Butter is a starring ingredient in many mashed potato recipes, but it adds 11.5 grams of fat per tablespoon to your recipe, and 7.3 grams of that are saturated. It's possible to create a creamy and rich pot of mashed potatoes without all the butter, however. There are several alternatives you can use in place of butter, and while they might change the taste slightly, they'll also improve the nutrition and cut down on the amount of fat you consume.
Drizzle your mashed potatoes with a tablespoon or so of extra-virgin olive oil. While a tablespoon does contain 13.5 grams of fat, most of it is unsaturated, which is heart-healthy, according to the Harvard School of Public Health.
Swap the high-fat butter for fat-free plain Greek yogurt. A 3.5-ounce serving, which is about 1/2 cup, will lend a creamy texture to your mashed potatoes, but that entire amount contains less than 1 gram of fat, as well as a good dose of protein and calcium.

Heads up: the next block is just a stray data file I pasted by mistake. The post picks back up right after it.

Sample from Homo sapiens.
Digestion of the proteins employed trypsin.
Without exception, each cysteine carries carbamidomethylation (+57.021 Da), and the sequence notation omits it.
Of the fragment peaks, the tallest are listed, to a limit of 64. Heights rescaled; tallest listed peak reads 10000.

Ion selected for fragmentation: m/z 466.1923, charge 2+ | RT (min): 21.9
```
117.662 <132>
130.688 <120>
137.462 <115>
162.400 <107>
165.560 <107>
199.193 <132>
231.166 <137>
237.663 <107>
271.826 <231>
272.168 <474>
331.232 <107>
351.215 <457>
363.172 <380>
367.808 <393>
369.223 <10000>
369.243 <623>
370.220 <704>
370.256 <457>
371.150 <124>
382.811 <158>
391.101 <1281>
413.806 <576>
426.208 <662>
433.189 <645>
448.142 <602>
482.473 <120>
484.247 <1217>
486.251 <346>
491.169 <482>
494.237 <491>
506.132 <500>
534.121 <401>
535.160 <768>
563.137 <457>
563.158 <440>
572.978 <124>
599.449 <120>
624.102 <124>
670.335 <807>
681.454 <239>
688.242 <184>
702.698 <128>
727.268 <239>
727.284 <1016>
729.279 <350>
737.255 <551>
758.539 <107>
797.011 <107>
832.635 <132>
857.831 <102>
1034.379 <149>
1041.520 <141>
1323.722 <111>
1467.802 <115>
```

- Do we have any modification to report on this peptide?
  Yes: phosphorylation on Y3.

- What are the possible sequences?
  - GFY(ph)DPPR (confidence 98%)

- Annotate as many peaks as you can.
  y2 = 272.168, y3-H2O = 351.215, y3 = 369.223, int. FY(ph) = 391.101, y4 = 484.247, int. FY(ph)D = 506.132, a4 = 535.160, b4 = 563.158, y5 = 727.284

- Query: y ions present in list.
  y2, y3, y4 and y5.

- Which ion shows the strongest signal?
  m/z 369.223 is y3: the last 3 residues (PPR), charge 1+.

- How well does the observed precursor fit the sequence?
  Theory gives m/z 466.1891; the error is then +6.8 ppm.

Substitute low-fat or fat-free buttermilk or half-and-half in your recipe. These ingredients are creamier than the traditional milk addition, but they'll also infuse the potatoes with a bit of flavor, too. Reduced-fat or fat-free sour cream is another option that will yield similar results.
Stir in pureed cauliflower once you've mashed the potatoes. In addition to the flavor of the cauliflower, the vegetable also adds a creamy texture to the potatoes, as well as a good dose of fiber.
Add pureed squash, such as butternut or acorn, to the mashed potatoes. Like cauliflower, the squash will lend a creamy texture to the potatoes that's similar to the creaminess of adding butter, and it will also increase the fiber and vitamin A content of the dish. The squash will change the color of the dish, however.